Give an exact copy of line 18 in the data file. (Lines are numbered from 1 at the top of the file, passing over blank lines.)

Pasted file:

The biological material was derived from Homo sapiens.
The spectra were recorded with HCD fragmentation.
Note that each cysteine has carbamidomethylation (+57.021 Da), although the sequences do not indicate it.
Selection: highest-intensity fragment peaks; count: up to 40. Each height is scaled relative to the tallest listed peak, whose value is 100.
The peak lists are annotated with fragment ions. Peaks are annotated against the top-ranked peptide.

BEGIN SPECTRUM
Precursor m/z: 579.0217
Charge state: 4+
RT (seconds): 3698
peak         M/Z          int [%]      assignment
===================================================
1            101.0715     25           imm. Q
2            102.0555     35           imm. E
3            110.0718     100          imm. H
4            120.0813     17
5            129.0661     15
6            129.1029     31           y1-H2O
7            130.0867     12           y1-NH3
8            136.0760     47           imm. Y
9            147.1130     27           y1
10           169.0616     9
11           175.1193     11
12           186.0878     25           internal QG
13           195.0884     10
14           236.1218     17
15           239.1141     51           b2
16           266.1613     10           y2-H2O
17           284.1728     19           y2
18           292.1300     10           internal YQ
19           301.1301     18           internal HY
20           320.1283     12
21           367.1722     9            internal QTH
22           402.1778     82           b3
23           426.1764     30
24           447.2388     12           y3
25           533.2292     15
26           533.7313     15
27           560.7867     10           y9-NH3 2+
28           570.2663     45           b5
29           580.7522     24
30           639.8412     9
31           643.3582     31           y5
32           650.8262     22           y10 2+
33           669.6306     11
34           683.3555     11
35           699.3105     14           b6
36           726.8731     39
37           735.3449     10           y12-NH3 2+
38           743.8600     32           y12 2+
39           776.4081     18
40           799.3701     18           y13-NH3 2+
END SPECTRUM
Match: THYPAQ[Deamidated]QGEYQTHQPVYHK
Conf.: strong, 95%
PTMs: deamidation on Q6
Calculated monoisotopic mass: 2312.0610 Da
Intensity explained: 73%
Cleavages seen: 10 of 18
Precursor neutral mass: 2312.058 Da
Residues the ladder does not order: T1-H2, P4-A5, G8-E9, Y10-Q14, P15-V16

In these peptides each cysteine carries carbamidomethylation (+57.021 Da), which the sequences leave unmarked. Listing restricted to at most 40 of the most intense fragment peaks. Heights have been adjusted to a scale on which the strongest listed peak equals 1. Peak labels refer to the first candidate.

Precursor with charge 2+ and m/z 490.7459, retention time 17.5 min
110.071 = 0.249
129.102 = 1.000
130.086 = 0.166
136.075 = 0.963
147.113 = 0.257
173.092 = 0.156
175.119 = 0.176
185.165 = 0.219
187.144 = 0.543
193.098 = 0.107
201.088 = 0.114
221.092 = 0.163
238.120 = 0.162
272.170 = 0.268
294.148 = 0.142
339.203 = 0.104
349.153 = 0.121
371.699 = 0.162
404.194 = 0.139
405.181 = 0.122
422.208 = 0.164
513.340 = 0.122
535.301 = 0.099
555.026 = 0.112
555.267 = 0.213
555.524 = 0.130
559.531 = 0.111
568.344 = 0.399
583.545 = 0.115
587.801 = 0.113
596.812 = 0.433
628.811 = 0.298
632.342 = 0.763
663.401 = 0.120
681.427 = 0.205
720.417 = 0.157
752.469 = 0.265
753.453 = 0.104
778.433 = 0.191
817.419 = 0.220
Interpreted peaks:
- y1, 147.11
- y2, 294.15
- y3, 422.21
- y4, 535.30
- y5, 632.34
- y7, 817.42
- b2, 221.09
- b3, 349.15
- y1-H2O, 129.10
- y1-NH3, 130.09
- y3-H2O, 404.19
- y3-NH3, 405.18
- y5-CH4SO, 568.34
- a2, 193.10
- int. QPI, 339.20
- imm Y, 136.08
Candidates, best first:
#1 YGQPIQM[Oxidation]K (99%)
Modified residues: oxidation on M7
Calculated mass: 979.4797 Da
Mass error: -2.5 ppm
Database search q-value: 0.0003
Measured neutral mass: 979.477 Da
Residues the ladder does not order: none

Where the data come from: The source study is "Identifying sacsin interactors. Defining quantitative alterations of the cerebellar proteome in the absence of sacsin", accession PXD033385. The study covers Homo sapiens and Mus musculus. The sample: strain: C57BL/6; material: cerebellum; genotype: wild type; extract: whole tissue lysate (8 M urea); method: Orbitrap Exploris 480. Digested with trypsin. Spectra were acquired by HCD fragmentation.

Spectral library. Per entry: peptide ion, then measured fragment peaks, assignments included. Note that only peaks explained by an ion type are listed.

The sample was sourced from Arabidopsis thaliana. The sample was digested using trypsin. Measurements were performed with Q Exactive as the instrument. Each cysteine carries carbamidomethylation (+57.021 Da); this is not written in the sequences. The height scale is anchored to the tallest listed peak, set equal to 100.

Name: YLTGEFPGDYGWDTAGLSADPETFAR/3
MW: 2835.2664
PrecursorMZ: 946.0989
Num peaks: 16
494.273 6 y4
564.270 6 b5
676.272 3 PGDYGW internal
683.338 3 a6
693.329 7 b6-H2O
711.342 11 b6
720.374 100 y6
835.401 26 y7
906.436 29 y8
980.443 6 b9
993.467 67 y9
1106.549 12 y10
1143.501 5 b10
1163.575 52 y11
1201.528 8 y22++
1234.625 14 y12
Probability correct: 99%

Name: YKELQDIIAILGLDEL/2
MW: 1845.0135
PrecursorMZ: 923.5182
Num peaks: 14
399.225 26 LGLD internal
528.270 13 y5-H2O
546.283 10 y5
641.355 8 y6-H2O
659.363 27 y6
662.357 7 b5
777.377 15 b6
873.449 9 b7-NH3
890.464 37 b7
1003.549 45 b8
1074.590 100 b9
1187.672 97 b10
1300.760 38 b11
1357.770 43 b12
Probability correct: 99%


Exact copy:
7            130.0867     12           y1-NH3